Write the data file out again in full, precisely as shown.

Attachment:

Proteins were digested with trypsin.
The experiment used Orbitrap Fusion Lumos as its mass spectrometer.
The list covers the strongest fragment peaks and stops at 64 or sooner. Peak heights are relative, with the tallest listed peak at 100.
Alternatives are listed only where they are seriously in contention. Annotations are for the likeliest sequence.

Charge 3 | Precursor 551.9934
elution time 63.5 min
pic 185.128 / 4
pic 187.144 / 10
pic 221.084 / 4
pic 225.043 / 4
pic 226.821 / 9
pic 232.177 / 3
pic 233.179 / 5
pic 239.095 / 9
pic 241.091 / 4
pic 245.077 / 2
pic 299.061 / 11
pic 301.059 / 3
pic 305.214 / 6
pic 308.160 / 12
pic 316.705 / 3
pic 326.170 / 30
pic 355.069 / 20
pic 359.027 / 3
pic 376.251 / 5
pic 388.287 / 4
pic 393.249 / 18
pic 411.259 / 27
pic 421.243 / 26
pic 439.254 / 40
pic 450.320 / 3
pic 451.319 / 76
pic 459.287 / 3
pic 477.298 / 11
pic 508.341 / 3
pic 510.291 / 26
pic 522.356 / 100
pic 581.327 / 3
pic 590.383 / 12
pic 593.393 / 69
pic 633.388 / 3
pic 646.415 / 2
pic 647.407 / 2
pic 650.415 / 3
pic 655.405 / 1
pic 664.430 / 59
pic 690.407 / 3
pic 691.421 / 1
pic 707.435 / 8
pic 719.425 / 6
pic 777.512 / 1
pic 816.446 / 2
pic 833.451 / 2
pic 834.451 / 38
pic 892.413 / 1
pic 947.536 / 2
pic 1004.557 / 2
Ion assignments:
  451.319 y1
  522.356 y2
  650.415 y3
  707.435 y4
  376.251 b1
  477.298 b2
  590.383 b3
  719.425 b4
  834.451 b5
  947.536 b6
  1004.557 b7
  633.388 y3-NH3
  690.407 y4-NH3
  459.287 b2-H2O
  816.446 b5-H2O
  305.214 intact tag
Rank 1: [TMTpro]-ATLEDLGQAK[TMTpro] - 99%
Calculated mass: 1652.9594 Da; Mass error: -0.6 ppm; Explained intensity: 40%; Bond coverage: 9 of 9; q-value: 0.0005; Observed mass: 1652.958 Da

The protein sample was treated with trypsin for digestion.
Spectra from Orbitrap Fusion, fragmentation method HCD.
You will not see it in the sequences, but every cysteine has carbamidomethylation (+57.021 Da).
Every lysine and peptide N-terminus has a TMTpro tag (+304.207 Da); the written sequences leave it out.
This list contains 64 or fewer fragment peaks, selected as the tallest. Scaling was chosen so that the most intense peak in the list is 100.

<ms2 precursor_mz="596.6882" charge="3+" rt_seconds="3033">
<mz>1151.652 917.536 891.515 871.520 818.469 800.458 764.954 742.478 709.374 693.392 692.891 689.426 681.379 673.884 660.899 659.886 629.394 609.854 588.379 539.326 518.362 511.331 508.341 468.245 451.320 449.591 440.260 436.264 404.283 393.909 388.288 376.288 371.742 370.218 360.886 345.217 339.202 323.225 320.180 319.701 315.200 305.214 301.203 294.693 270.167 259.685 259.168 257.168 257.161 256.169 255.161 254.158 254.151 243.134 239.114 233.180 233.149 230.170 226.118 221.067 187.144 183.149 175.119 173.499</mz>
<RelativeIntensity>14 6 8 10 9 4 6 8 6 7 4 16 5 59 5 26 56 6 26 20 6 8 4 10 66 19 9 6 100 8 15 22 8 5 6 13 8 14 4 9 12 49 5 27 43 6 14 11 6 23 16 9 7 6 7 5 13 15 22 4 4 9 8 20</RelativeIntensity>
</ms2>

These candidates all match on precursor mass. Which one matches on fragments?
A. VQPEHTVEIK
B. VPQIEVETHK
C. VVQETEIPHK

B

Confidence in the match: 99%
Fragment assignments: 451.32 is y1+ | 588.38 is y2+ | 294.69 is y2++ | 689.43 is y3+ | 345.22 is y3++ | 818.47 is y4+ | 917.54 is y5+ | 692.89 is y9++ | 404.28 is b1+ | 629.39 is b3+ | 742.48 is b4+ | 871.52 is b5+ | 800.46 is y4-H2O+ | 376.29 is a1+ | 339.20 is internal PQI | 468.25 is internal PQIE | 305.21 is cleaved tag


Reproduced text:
Proteins were digested with trypsin.
The experiment used Orbitrap Fusion Lumos as its mass spectrometer.
The list covers the strongest fragment peaks and stops at 64 or sooner. Peak heights are relative, with the tallest listed peak at 100.
Alternatives are listed only where they are seriously in contention. Annotations are for the likeliest sequence.

Charge 3 | Precursor 551.9934
elution time 63.5 min
pic 185.128 / 4
pic 187.144 / 10
pic 221.084 / 4
pic 225.043 / 4
pic 226.821 / 9
pic 232.177 / 3
pic 233.179 / 5
pic 239.095 / 9
pic 241.091 / 4
pic 245.077 / 2
pic 299.061 / 11
pic 301.059 / 3
pic 305.214 / 6
pic 308.160 / 12
pic 316.705 / 3
pic 326.170 / 30
pic 355.069 / 20
pic 359.027 / 3
pic 376.251 / 5
pic 388.287 / 4
pic 393.249 / 18
pic 411.259 / 27
pic 421.243 / 26
pic 439.254 / 40
pic 450.320 / 3
pic 451.319 / 76
pic 459.287 / 3
pic 477.298 / 11
pic 508.341 / 3
pic 510.291 / 26
pic 522.356 / 100
pic 581.327 / 3
pic 590.383 / 12
pic 593.393 / 69
pic 633.388 / 3
pic 646.415 / 2
pic 647.407 / 2
pic 650.415 / 3
pic 655.405 / 1
pic 664.430 / 59
pic 690.407 / 3
pic 691.421 / 1
pic 707.435 / 8
pic 719.425 / 6
pic 777.512 / 1
pic 816.446 / 2
pic 833.451 / 2
pic 834.451 / 38
pic 892.413 / 1
pic 947.536 / 2
pic 1004.557 / 2
Ion assignments:
  451.319 y1
  522.356 y2
  650.415 y3
  707.435 y4
  376.251 b1
  477.298 b2
  590.383 b3
  719.425 b4
  834.451 b5
  947.536 b6
  1004.557 b7
  633.388 y3-NH3
  690.407 y4-NH3
  459.287 b2-H2O
  816.446 b5-H2O
  305.214 intact tag
Rank 1: [TMTpro]-ATLEDLGQAK[TMTpro] - 99%
Calculated mass: 1652.9594 Da; Mass error: -0.6 ppm; Explained intensity: 40%; Bond coverage: 9 of 9; q-value: 0.0005; Observed mass: 1652.958 Da

The protein sample was treated with trypsin for digestion.
Spectra from Orbitrap Fusion, fragmentation method HCD.
You will not see it in the sequences, but every cysteine has carbamidomethylation (+57.021 Da).
Every lysine and peptide N-terminus has a TMTpro tag (+304.207 Da); the written sequences leave it out.
This list contains 64 or fewer fragment peaks, selected as the tallest. Scaling was chosen so that the most intense peak in the list is 100.

<ms2 precursor_mz="596.6882" charge="3+" rt_seconds="3033">
<mz>1151.652 917.536 891.515 871.520 818.469 800.458 764.954 742.478 709.374 693.392 692.891 689.426 681.379 673.884 660.899 659.886 629.394 609.854 588.379 539.326 518.362 511.331 508.341 468.245 451.320 449.591 440.260 436.264 404.283 393.909 388.288 376.288 371.742 370.218 360.886 345.217 339.202 323.225 320.180 319.701 315.200 305.214 301.203 294.693 270.167 259.685 259.168 257.168 257.161 256.169 255.161 254.158 254.151 243.134 239.114 233.180 233.149 230.170 226.118 221.067 187.144 183.149 175.119 173.499</mz>
<RelativeIntensity>14 6 8 10 9 4 6 8 6 7 4 16 5 59 5 26 56 6 26 20 6 8 4 10 66 19 9 6 100 8 15 22 8 5 6 13 8 14 4 9 12 49 5 27 43 6 14 11 6 23 16 9 7 6 7 5 13 15 22 4 4 9 8 20</RelativeIntensity>
</ms2>

These candidates all match on precursor mass. Which one matches on fragments?
A. VQPEHTVEIK
B. VPQIEVETHK
C. VVQETEIPHK

B

Confidence in the match: 99%
Fragment assignments: 451.32 is y1+ | 588.38 is y2+ | 294.69 is y2++ | 689.43 is y3+ | 345.22 is y3++ | 818.47 is y4+ | 917.54 is y5+ | 692.89 is y9++ | 404.28 is b1+ | 629.39 is b3+ | 742.48 is b4+ | 871.52 is b5+ | 800.46 is y4-H2O+ | 376.29 is a1+ | 339.20 is internal PQI | 468.25 is internal PQIE | 305.21 is cleaved tag